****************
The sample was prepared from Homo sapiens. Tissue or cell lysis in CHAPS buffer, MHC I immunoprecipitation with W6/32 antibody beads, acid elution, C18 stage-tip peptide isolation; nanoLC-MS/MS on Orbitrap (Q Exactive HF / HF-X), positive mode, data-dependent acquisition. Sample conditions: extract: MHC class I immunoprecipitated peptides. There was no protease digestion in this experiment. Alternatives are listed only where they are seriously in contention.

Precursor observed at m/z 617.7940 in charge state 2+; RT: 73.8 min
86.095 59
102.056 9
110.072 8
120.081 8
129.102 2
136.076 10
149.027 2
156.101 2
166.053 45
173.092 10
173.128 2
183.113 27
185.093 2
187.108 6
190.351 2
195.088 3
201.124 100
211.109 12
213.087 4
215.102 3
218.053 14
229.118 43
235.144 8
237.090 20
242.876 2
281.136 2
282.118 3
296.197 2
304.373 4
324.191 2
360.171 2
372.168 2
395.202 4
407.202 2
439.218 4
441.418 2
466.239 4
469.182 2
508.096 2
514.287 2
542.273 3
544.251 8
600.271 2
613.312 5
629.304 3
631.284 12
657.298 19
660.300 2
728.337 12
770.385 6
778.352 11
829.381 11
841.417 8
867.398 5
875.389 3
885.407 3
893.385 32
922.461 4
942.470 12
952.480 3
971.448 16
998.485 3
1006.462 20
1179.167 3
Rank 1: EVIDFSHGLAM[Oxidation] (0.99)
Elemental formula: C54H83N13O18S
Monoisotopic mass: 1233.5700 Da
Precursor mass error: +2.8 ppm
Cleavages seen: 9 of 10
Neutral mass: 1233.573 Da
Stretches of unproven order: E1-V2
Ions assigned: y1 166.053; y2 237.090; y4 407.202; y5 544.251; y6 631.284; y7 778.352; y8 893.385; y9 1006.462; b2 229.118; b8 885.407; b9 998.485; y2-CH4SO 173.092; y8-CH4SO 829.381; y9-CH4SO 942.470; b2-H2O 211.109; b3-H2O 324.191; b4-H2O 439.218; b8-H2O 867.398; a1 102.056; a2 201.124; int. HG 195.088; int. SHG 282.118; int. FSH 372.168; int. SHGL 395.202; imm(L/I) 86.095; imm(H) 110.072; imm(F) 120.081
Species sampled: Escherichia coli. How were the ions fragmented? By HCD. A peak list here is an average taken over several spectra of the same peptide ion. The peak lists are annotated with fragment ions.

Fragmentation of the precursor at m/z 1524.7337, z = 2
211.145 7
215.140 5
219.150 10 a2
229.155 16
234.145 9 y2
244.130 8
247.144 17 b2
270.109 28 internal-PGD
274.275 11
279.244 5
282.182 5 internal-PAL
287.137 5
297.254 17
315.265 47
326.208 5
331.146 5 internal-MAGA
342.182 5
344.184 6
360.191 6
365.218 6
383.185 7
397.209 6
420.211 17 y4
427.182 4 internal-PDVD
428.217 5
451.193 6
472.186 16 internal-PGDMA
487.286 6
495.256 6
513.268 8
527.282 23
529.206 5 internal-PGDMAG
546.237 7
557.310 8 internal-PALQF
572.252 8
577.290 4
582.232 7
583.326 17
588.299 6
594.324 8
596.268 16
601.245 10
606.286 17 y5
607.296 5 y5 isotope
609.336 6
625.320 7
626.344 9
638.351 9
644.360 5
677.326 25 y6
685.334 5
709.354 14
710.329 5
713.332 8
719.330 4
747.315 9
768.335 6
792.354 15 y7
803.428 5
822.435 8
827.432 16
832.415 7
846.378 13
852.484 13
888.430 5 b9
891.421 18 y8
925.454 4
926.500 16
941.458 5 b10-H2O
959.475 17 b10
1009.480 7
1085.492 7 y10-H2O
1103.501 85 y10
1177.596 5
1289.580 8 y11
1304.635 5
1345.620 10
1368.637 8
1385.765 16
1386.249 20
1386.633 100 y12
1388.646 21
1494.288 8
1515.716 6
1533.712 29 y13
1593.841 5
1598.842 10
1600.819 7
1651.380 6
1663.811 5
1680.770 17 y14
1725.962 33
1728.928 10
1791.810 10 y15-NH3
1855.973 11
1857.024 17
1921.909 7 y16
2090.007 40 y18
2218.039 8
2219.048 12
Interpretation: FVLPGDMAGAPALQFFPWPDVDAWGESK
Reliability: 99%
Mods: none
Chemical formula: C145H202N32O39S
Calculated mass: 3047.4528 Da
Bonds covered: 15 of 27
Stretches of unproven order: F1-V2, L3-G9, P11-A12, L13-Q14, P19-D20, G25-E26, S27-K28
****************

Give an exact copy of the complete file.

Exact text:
The sample was prepared from Homo sapiens. Tissue or cell lysis in CHAPS buffer, MHC I immunoprecipitation with W6/32 antibody beads, acid elution, C18 stage-tip peptide isolation; nanoLC-MS/MS on Orbitrap (Q Exactive HF / HF-X), positive mode, data-dependent acquisition. Sample conditions: extract: MHC class I immunoprecipitated peptides. There was no protease digestion in this experiment. Alternatives are listed only where they are seriously in contention.

Precursor observed at m/z 617.7940 in charge state 2+; RT: 73.8 min
86.095 59
102.056 9
110.072 8
120.081 8
129.102 2
136.076 10
149.027 2
156.101 2
166.053 45
173.092 10
173.128 2
183.113 27
185.093 2
187.108 6
190.351 2
195.088 3
201.124 100
211.109 12
213.087 4
215.102 3
218.053 14
229.118 43
235.144 8
237.090 20
242.876 2
281.136 2
282.118 3
296.197 2
304.373 4
324.191 2
360.171 2
372.168 2
395.202 4
407.202 2
439.218 4
441.418 2
466.239 4
469.182 2
508.096 2
514.287 2
542.273 3
544.251 8
600.271 2
613.312 5
629.304 3
631.284 12
657.298 19
660.300 2
728.337 12
770.385 6
778.352 11
829.381 11
841.417 8
867.398 5
875.389 3
885.407 3
893.385 32
922.461 4
942.470 12
952.480 3
971.448 16
998.485 3
1006.462 20
1179.167 3
Rank 1: EVIDFSHGLAM[Oxidation] (0.99)
Elemental formula: C54H83N13O18S
Monoisotopic mass: 1233.5700 Da
Precursor mass error: +2.8 ppm
Cleavages seen: 9 of 10
Neutral mass: 1233.573 Da
Stretches of unproven order: E1-V2
Ions assigned: y1 166.053; y2 237.090; y4 407.202; y5 544.251; y6 631.284; y7 778.352; y8 893.385; y9 1006.462; b2 229.118; b8 885.407; b9 998.485; y2-CH4SO 173.092; y8-CH4SO 829.381; y9-CH4SO 942.470; b2-H2O 211.109; b3-H2O 324.191; b4-H2O 439.218; b8-H2O 867.398; a1 102.056; a2 201.124; int. HG 195.088; int. SHG 282.118; int. FSH 372.168; int. SHGL 395.202; imm(L/I) 86.095; imm(H) 110.072; imm(F) 120.081
Species sampled: Escherichia coli. How were the ions fragmented? By HCD. A peak list here is an average taken over several spectra of the same peptide ion. The peak lists are annotated with fragment ions.

Fragmentation of the precursor at m/z 1524.7337, z = 2
211.145 7
215.140 5
219.150 10 a2
229.155 16
234.145 9 y2
244.130 8
247.144 17 b2
270.109 28 internal-PGD
274.275 11
279.244 5
282.182 5 internal-PAL
287.137 5
297.254 17
315.265 47
326.208 5
331.146 5 internal-MAGA
342.182 5
344.184 6
360.191 6
365.218 6
383.185 7
397.209 6
420.211 17 y4
427.182 4 internal-PDVD
428.217 5
451.193 6
472.186 16 internal-PGDMA
487.286 6
495.256 6
513.268 8
527.282 23
529.206 5 internal-PGDMAG
546.237 7
557.310 8 internal-PALQF
572.252 8
577.290 4
582.232 7
583.326 17
588.299 6
594.324 8
596.268 16
601.245 10
606.286 17 y5
607.296 5 y5 isotope
609.336 6
625.320 7
626.344 9
638.351 9
644.360 5
677.326 25 y6
685.334 5
709.354 14
710.329 5
713.332 8
719.330 4
747.315 9
768.335 6
792.354 15 y7
803.428 5
822.435 8
827.432 16
832.415 7
846.378 13
852.484 13
888.430 5 b9
891.421 18 y8
925.454 4
926.500 16
941.458 5 b10-H2O
959.475 17 b10
1009.480 7
1085.492 7 y10-H2O
1103.501 85 y10
1177.596 5
1289.580 8 y11
1304.635 5
1345.620 10
1368.637 8
1385.765 16
1386.249 20
1386.633 100 y12
1388.646 21
1494.288 8
1515.716 6
1533.712 29 y13
1593.841 5
1598.842 10
1600.819 7
1651.380 6
1663.811 5
1680.770 17 y14
1725.962 33
1728.928 10
1791.810 10 y15-NH3
1855.973 11
1857.024 17
1921.909 7 y16
2090.007 40 y18
2218.039 8
2219.048 12
Interpretation: FVLPGDMAGAPALQFFPWPDVDAWGESK
Reliability: 99%
Mods: none
Chemical formula: C145H202N32O39S
Calculated mass: 3047.4528 Da
Bonds covered: 15 of 27
Stretches of unproven order: F1-V2, L3-G9, P11-A12, L13-Q14, P19-D20, G25-E26, S27-K28